High street stalwart Argos is planning to launch e-books on its website in a bid to grow its recently launched book offer.
The retailer launched its online bookselling site earlier this year and said because digital was key in a developing book industry, it soon planned to offer customers e-books, perhaps in time for Christmas. Theunis Scheepers from the Argos business development team said: "We are definitely looking to go into e-books and work with our partners to offer that to customers." The retailer also said it would not rule out producing its own e-reader in the future.
Since Argos began selling 5,000 titles online in April, Laura Dove from the Argos business development team said the number of shoppers to the site had "exceeded expectations" and the retailer was "pleased" with its book sales figures. Recently, the chain retailer started selling 93 titles through its latest catalogue, which is available in the chain's 700 stores across the UK and Ireland.
The company is also planning to increase its online book range in the run-up to Christmas, which it will advertise through flyers. However, Dove said Argos was still learning about the bookselling industry and monitoring what sells well to their customers. She said: "It is still early days for us; we are still seeing what works." The retailer has concentrated on selling more children's and family books, which Dove said felt like a "natural" route for the retailer to go down, considering the company sells a vast range of children's toys. She said Argos did not see itself "competing directly in fiction" but the retailer had had successes in books suitable as gifts, such as autobiographies and cookery books. She highlighted J K Rowling's Harry Potter series (Bloomsbury) and Justin Bieber's autobiography First Step 2 Forever: My Story (HarperCollins) as standout sellers for the chain.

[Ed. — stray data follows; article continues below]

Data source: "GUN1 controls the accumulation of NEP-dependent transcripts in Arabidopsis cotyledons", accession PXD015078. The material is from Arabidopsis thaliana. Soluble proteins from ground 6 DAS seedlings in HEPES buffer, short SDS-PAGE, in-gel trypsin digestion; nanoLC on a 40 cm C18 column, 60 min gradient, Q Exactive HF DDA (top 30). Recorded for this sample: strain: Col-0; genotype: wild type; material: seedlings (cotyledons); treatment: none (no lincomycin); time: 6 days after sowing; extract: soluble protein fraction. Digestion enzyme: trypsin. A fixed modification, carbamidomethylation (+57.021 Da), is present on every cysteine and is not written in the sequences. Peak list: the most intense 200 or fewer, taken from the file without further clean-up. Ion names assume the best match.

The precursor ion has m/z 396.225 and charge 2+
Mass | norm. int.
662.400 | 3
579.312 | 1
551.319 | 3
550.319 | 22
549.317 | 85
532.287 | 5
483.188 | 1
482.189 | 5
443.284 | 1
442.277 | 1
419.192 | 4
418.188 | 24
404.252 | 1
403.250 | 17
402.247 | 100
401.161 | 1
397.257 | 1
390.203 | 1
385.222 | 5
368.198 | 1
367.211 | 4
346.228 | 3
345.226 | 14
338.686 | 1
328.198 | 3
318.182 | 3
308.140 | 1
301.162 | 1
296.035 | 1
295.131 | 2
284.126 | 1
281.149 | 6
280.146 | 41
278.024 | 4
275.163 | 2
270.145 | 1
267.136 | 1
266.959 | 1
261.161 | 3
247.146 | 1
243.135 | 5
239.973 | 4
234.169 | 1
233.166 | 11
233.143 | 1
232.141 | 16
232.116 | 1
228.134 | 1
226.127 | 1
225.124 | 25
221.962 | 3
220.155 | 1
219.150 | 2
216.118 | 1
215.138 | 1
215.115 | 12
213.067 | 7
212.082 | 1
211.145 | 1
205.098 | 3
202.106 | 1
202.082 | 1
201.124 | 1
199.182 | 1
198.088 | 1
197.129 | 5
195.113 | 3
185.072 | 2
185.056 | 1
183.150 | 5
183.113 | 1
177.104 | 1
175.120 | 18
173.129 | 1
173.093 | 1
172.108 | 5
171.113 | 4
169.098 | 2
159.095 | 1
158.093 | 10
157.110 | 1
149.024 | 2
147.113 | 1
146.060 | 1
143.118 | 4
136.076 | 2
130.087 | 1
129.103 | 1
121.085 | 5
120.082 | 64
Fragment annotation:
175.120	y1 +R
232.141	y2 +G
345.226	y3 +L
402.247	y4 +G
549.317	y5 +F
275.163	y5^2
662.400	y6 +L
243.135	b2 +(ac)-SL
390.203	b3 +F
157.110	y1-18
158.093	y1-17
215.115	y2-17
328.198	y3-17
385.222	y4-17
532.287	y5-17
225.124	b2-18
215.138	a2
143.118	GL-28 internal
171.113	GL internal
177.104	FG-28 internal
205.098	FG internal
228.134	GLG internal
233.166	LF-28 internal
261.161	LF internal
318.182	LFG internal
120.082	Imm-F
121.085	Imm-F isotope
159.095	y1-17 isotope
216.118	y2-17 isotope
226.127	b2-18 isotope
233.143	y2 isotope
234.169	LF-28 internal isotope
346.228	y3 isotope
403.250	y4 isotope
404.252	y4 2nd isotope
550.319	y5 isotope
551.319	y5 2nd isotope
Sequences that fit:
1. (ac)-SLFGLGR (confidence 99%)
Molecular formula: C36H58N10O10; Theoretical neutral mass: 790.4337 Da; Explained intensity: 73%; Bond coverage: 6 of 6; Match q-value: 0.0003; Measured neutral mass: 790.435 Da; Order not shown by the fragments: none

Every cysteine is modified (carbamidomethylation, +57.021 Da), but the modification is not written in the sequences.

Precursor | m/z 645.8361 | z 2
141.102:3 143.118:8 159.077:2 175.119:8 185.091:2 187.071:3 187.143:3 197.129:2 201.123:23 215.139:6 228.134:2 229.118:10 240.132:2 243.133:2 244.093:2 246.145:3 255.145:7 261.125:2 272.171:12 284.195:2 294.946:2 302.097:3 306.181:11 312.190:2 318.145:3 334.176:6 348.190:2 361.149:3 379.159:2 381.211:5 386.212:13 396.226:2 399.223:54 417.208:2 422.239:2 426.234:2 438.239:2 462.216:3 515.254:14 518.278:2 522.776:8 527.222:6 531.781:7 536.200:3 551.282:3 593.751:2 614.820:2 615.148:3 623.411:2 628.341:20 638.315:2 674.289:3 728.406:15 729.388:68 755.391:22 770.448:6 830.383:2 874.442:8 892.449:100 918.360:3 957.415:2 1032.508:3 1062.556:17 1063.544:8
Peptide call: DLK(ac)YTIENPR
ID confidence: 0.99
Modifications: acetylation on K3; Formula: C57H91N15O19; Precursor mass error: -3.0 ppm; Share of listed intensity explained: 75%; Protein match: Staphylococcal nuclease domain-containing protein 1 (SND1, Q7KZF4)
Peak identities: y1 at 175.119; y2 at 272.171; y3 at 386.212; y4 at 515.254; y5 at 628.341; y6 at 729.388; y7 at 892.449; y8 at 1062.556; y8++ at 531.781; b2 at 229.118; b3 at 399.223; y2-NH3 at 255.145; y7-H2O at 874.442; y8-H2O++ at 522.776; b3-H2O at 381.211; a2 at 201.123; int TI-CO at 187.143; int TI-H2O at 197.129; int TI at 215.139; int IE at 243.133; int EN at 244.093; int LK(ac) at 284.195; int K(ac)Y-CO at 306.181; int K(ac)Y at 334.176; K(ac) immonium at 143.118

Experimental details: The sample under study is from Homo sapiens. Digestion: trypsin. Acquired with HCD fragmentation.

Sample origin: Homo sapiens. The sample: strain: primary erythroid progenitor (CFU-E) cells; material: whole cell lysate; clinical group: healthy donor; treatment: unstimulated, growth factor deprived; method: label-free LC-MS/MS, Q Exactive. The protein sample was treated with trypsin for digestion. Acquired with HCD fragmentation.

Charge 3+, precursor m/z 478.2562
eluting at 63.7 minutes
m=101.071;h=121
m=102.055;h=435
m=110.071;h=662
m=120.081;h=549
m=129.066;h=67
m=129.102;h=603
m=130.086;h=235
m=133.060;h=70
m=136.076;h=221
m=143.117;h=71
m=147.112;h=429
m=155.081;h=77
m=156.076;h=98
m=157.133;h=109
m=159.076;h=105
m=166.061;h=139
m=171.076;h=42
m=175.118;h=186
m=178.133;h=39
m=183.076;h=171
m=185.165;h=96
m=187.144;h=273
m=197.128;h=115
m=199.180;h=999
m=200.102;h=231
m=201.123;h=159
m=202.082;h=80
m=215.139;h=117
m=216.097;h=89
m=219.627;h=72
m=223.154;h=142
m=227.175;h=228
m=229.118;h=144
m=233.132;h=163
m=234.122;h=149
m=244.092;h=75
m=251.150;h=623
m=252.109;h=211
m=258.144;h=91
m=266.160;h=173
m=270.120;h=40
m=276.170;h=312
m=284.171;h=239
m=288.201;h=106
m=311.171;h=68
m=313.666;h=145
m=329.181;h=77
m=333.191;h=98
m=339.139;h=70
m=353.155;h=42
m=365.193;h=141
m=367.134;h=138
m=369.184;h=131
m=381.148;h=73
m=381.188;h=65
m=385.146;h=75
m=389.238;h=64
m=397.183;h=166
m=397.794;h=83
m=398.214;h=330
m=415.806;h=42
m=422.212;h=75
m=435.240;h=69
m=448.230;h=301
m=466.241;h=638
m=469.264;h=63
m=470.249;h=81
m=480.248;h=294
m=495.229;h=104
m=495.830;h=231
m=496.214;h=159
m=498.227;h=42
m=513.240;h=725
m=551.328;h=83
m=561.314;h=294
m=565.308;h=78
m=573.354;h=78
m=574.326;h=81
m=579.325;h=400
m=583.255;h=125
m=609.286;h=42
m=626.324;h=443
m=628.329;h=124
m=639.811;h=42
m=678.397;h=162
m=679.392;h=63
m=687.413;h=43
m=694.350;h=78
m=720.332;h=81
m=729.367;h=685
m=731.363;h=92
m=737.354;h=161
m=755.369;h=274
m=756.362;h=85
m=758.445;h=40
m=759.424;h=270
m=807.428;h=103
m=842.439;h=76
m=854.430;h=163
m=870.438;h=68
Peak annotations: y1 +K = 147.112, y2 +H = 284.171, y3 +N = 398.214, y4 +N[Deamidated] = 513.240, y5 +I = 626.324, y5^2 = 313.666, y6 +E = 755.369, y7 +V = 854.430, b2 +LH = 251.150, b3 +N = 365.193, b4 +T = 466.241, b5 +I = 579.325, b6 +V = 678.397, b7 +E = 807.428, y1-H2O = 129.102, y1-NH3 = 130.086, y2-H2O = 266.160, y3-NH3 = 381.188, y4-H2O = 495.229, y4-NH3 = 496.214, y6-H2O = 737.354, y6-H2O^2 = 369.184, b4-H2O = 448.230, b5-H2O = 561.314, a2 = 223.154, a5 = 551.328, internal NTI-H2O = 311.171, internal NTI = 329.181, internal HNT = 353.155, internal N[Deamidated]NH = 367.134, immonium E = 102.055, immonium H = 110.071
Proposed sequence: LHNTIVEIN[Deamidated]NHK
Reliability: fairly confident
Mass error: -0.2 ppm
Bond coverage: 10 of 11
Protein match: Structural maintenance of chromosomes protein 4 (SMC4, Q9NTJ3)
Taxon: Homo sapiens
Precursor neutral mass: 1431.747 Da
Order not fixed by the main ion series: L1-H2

Scheepers said Argos saw itself picking up the bookselling void left by Woolworths when the chain closed, attracting a similar customer base. He said: "We are going to grow the book market outside the normal channels and give incremental sales to books. We are trying to pick up a part of the market that died a few years ago. We want to offer customers the best value we can. Books are competitive, so we are not going to be able to always be the cheapest."